Michael Bloomberg
Michael BloombergFlash 90

Former New York City Mayor and 2020 Democratic presidential contender Michael Bloomberg condemned the Israeli government’s judicial reform plan, warning that its passage could lead Israel “to disaster.”

In an opinion piece the billionaire businessman penned for The New York Times, Bloomberg touted his own pro-Israel bona fides, while comparing the Netanyahu government to Richard Nixon.

“In more than 20 years of public life, I have steadfastly supported Israel and its people in both word and deed, including by building medical facilities there, co-founding a leadership center, supporting its innovative local programs and funding other good causes,” Bloomberg wrote.

With the new reform package, Bloomberg continued in an attack on the so-called “Override Clause,” the “Knesset could even go as far as to declare that the laws it passes are unreviewable by the judiciary, a move that calls to mind Richard Nixon’s infamous phrase ‘When the president does it, that means that it is not illegal.’”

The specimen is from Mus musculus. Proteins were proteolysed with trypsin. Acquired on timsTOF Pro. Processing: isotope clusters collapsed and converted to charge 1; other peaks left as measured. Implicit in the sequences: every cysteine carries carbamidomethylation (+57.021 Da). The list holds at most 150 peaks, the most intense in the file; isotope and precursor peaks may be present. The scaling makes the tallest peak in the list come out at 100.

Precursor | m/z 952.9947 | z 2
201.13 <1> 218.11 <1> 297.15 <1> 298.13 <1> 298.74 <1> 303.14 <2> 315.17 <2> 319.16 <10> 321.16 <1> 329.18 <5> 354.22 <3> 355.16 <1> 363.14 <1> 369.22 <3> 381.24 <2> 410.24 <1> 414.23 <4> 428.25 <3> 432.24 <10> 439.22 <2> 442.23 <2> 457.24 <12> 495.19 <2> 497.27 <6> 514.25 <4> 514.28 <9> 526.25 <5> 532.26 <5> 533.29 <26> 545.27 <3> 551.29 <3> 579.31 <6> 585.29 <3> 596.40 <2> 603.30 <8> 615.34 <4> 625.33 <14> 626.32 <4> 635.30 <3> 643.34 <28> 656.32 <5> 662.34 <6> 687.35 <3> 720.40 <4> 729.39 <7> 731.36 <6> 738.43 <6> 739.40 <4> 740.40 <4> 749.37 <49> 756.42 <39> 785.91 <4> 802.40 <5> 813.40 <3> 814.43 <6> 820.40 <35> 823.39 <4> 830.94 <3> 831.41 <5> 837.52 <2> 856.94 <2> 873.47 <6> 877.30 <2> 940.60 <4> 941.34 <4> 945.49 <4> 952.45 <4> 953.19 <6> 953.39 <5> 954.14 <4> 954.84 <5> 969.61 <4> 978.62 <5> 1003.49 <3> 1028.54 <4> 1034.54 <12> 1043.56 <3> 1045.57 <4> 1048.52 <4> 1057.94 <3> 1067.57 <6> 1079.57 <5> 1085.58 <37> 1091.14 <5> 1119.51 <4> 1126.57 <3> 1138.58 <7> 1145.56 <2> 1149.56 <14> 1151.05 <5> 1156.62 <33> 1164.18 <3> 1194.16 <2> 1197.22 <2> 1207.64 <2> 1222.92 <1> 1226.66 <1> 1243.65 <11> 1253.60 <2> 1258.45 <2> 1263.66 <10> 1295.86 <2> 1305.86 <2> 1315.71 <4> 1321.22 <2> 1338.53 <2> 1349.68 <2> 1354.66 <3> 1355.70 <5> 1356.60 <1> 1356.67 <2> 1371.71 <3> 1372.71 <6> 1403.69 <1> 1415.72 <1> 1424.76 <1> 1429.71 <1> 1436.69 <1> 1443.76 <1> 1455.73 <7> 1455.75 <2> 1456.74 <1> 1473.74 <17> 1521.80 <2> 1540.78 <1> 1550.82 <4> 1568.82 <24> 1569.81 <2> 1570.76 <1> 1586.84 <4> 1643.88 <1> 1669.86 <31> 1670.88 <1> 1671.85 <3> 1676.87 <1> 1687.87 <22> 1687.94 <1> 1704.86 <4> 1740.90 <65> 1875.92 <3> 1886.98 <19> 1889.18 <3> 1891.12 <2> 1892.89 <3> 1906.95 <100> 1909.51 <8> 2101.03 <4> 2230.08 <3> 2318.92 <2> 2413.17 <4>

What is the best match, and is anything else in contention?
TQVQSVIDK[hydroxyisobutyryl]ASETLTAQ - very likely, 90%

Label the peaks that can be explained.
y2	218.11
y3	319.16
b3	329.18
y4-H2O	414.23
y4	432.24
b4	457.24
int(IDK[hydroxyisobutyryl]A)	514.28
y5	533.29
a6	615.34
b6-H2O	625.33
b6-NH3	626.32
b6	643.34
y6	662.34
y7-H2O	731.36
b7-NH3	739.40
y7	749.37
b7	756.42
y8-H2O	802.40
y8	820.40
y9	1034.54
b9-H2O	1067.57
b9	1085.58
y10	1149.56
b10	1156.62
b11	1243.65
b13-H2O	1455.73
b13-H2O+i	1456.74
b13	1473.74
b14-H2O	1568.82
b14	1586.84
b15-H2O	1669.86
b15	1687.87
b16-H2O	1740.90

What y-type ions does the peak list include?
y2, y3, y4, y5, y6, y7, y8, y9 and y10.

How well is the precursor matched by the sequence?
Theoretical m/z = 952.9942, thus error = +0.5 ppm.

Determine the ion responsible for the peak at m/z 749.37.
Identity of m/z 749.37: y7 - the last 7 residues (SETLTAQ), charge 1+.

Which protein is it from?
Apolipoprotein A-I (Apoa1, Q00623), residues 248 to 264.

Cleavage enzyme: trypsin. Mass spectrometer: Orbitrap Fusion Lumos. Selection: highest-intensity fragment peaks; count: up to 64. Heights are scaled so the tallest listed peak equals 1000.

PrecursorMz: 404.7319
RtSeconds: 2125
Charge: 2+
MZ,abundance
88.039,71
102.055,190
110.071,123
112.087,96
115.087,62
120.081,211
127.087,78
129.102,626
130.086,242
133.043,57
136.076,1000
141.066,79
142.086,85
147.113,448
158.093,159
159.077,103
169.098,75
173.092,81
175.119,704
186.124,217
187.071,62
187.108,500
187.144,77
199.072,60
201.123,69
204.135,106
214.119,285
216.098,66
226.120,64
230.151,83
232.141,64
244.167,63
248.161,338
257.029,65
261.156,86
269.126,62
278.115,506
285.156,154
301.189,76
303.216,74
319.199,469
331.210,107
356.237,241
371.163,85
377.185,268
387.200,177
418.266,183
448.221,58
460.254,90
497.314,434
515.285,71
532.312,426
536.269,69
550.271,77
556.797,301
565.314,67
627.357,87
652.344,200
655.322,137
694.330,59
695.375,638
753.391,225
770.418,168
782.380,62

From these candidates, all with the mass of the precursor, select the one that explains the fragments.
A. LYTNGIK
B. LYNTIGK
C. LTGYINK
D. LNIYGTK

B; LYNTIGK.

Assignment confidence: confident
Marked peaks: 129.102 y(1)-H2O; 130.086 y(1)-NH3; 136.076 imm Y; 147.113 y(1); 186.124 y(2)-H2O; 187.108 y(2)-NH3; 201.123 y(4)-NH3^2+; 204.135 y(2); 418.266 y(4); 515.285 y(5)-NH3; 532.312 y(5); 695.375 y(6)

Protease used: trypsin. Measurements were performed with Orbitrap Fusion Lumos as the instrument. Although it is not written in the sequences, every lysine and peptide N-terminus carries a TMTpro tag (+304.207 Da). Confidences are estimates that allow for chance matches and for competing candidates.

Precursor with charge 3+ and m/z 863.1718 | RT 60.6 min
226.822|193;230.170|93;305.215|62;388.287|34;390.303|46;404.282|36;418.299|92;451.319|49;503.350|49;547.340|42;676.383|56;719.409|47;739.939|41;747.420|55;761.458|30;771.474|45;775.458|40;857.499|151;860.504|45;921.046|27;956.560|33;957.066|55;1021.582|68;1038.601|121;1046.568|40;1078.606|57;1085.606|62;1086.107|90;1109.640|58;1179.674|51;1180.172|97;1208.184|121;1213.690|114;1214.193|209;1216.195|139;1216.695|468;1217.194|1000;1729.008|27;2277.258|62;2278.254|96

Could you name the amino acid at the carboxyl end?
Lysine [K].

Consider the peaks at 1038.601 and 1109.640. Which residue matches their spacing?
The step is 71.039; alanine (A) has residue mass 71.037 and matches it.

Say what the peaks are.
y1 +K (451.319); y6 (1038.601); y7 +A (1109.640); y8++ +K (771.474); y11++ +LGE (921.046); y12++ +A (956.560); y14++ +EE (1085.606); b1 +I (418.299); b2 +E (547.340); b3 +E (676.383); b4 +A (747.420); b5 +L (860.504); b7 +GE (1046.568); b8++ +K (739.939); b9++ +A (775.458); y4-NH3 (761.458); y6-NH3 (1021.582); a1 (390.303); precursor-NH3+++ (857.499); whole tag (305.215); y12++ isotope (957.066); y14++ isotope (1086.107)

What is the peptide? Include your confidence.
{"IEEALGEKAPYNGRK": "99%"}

Bloomberg warned that passage of the reform plan, including the Override Clause, could cripple the Israeli economy, harm Israel’s ties with foreign powers, and ultimately endanger the Jewish state.

“Netanyahu’s government is courting disaster by trying to claim that same power, imperiling Israel’s alliances around the world, its security in the region, its economy at home and the very democracy upon which the country was built.”

Bloomberg cited the recent decline of the New Israeli Shekel against the US Dollar, which last month fell to its lowest trading level against the dollar since 2019.

The former mayor also warned that passage of the reform package currently under consideration would bring the Israeli government more in line with authoritarian countries, a step he said would alienate the US and other liberal Western nations.

Supporters of the reform plan have argued that the changes would restore the balance between the branches of government, and give the government more control over Israel’s judiciary, along the lines of the American model, in which the president nominates and the US Senate confirms federal judges.

But Bloomberg highlighted the American Supreme Court’s right to judicial review, established as precedent by the Marbury v. Madison ruling in 1803.

“Our Constitution is not perfect — no law is — but its many checks and balances have been essential to protecting and advancing fundamental rights and maintaining national stability.”

Israel does not have a constitution, though some jurists – including former Supreme Court chief justice Aharon Barak – have argued that the high court has the right to judicial review by way of the Basic Laws, which they claim is the country’s de facto constitution.